Clinical data
AHFS/Drugs.com International Drug Names
Routes of
ATC code none
Legal status
Legal status
Pharmacokinetic data
Metabolism Hepatic
Biological half-life 2–4 hours
Synonyms U-10997; CDB-904; 7α,17α-dimethyl-19-nortestosterone; 7α,17α-Dimethylestr-4-en-17β-ol-3-one
CAS Number 3704-09-4 N
PubChem (CID) 251636
ChemSpider 220460 YesY
KEGG D05025 YesY
Chemical and physical data
Formula C20H30O2
Molar mass 302.4558 g/mol
3D model (Jmol) Interactive image
 NYesY (what is this?)  (verify)

Mibolerone (INN, USAN, BAN) (brand names Cheque Drops, Matenon; developmental code name U-10997), also known as 7α,17α-dimethyl-19-nortestosterone (DMNT),[1] is a potent, orally active anabolic-androgenic steroid (AAS) and 17α-alkylated derivative of nandrolone (19-nortestosterone) that was marketed by Upjohn for use as a veterinary drug.[2][3] It was indicated as an oral treatment for prevention of estrus (heat) in adult female dogs.[2] Mibolerone is the 17α-methyl derivative of trestolone (7α-methyl-19-nortestosterone; MENT).[1] It has both higher affinity and greater selectivity for the androgen receptor (AR) than does the related potent AAS metribolone (17α-methyl-19-nor-δ9,11-testosterone),[4][5] although potent and significant progestogenic activity remains present.[1] However, another study found that mibolerone and metribolone had similar affinity for the progesterone receptor (PR) but that mibolerone only had around half the affinity of metribolone for the AR.[6]



Nandrolone (1) appears to be used to make mibolerone. For comparison, also see bolasterone and calusterone. The first step involves extending the conjugation of the enone function by an additional double bond. Chloranil (tetrachloroquinone) is the forerunner of dichlorodicyanoquinone (DDQ), a reagent used extensively for introducing additional unsaturation in the progestin and corticoid series.

Preparation of Mibolerone: BE 610385 ; J. C. Babcock, J. A. Campbell, U.S. Patent 3,341,557 (1962, 1967 both to Upjohn).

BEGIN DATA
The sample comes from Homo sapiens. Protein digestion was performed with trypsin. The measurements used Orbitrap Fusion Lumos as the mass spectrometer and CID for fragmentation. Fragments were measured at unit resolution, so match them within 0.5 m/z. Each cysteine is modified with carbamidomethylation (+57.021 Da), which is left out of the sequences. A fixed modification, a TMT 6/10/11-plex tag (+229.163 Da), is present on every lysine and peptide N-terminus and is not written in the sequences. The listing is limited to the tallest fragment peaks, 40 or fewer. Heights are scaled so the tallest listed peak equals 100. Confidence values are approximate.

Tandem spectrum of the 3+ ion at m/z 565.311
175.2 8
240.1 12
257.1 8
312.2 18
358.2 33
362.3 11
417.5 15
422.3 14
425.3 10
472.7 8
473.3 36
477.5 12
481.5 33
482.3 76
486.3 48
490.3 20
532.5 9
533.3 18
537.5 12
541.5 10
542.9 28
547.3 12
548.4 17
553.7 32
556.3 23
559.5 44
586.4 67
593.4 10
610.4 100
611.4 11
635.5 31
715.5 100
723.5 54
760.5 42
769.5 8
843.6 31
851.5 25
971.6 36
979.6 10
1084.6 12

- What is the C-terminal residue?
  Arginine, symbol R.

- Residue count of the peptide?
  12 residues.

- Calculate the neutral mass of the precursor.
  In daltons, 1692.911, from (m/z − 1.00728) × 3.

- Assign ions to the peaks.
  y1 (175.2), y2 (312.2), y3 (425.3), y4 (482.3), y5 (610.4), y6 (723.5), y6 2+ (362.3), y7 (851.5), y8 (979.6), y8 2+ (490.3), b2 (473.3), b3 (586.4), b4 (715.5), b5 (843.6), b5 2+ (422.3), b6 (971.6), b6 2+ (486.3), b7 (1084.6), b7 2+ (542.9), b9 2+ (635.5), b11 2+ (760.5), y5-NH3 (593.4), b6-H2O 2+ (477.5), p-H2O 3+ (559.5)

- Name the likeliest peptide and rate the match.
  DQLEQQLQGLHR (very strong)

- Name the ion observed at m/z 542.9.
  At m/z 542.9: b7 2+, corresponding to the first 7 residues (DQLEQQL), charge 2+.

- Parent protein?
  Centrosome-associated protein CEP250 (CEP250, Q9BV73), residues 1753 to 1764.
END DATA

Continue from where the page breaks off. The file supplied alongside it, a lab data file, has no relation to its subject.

In the case at hand, heating acetate (1) with chloranil gives the conjugated dieneone (2), and reaction of that compound with methylmagnesium bromide in the presence of cuprous chloride leads to addition of the methyl group to position 7 at the end of the conjugated system (3). The stereochemistry of the product again illustrates the preference for additions from the backside. The alcohol at C17 is then oxidized to a ketone (4). Enamines are commonly used to activate adjacent functions; they are also not infrequently used, as in this case, as protecting groups. Thus, reaction of the intermediate with pyrrolidine gives dienamine (5). This transformation emphasizes the clear difference in reactivity between ketones at C7 and C17. A second methyl Grignard addition gives the corresponding 17α-methyl derivative. Hydrolysis of the enamine function then affords mibolerone (6).

The same structure of 3 and 4 also containing an 11β-fluoro group has also been described in the patent literature.[7]

See also


  1. 1 2 3 Markiewicz L, Gurpide E (1997). "Estrogenic and progestagenic activities of physiologic and synthetic androgens, as measured by in vitro bioassays". Methods Find Exp Clin Pharmacol. 19 (4): 215–22. PMID 9228646.
  2. 1 2 J. Elks (14 November 2014). The Dictionary of Drugs: Chemical Data: Chemical Data, Structures and Bibliographies. Springer. pp. 822–. ISBN 978-1-4757-2085-3.
  3. Index Nominum 2000: International Drug Directory. Taylor & Francis. January 2000. pp. 689–. ISBN 978-3-88763-075-1.
  4. Murthy LR, Johnson MP, Rowley DR, Young CY, Scardino PT, Tindall DJ (1986). "Characterization of steroid receptors in human prostate using mibolerone". Prostate. 8 (3): 241–53. doi:10.1002/pros.2990080305. PMID 2422638.
  5. Schilling K, Liao S (1984). "The use of radioactive 7 alpha, 17 alpha-dimethyl-19-nortestosterone (mibolerone) in the assay of androgen receptors". Prostate. 5 (6): 581–8. doi:10.1002/pros.2990050603. PMID 6333679.
  6. Loughney DA, Schwender CF (1992). "A comparison of progestin and androgen receptor binding using the CoMFA technique". J. Comput. Aided Mol. Des. 6 (6): 569–81. PMID 1291626.
  7. U.S. Patent 7,361,645 (2008 to Bayer Schering Pharma Ag).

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